RIP Cakewalk Sonar - the end of an era

Written by Guest Author

CakewalkThe end of an era as future development of Sonar is halted

Gibson has announced that development of Sonar has come to an end.

The application started life as Cakewalk (also the name of its business front), a MIDI sequencer that ran on DOS. The company stayed true to Microsoft’s OS later migrating to Windows 3.0 and onwards. I personally didn’t use Cakewalk at this time, I had an Atari ST with an early version of Notator (which eventually became Apple’s Logic).

The application eventually became known as Sonar, a full featured Digital Audio Workstation. The world of DAWs is a little unusual in that it is hyper competitive. Currently there are (at least) 20 major software platforms fighting for market share in this space. I can’t think of any other aspect of media creation that is this competitive.

A Mac version of Sonar was in the works (available as a free Alpha), after being exclusive to the PC platform for 29 years. Cakewalk also made software instruments that ran on other software platforms.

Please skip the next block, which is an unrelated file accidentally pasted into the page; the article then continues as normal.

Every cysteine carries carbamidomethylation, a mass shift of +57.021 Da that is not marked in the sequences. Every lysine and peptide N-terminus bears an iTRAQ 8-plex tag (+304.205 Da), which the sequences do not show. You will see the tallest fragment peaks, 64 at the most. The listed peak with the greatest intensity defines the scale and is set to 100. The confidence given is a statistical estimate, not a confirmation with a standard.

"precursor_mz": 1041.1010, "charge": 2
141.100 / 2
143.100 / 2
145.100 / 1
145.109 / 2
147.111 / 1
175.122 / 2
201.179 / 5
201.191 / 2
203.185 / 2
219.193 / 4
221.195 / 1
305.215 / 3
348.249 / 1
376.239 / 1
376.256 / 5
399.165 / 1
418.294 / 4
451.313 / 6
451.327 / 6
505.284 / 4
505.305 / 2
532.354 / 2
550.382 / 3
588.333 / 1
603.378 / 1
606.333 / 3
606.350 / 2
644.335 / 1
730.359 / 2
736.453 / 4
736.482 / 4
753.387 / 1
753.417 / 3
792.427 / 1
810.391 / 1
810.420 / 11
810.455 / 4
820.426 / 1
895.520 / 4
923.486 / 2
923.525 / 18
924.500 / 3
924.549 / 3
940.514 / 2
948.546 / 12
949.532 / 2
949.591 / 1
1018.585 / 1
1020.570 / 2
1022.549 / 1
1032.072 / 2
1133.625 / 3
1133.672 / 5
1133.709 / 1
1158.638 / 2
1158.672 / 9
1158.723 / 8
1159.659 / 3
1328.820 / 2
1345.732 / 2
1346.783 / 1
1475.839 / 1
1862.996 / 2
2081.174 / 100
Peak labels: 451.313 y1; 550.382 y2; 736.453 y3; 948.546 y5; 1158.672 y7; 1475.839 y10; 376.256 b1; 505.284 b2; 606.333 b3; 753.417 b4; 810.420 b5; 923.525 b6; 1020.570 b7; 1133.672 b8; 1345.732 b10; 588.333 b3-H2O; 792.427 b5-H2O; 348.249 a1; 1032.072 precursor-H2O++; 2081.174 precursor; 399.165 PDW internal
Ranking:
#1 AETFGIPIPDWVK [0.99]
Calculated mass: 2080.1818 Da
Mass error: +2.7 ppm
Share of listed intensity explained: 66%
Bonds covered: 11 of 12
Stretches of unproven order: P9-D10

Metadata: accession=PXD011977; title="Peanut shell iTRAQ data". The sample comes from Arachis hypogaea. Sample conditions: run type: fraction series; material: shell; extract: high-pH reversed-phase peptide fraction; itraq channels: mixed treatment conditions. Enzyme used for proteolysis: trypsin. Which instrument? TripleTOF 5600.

Funk masters Chromeo amazingly use an old version of Cakewalk running on a Windows 98 Pentium II system. Since the only tool they use is a piano roll sequencer on hardware synthesizers, it certainly gets the job done and says quite a bit about software longevity.

Currently Computer Music magazine is bundling Sonar Home Studio with its current issue, free! This includes print and digital copies of the magazine. Check it out here.

Tags: Audio

Comments

Related Articles

21 July, 2020

Alan Turing invented computer music

Similar to unearthing a time capsule, a recently re-discovered recording by Alan Turing reveals his pioneering efforts in the field of computer music.

Read Story

20 July, 2020

How to reduce embedded wind noise in your audio

Wind noise is the bane of audio recording. Here are some tips on how to reduce it using the tools already in your NLE.                              ...

Read Story

10 July, 2020

VCA Faders: One simple thing that can make your audio mixing much easier

Replay: If you often end up with layer upon layer of audio, how do you make easy sense of it when it comes to mixing? Tim Dunphy takes us through the...

Read Story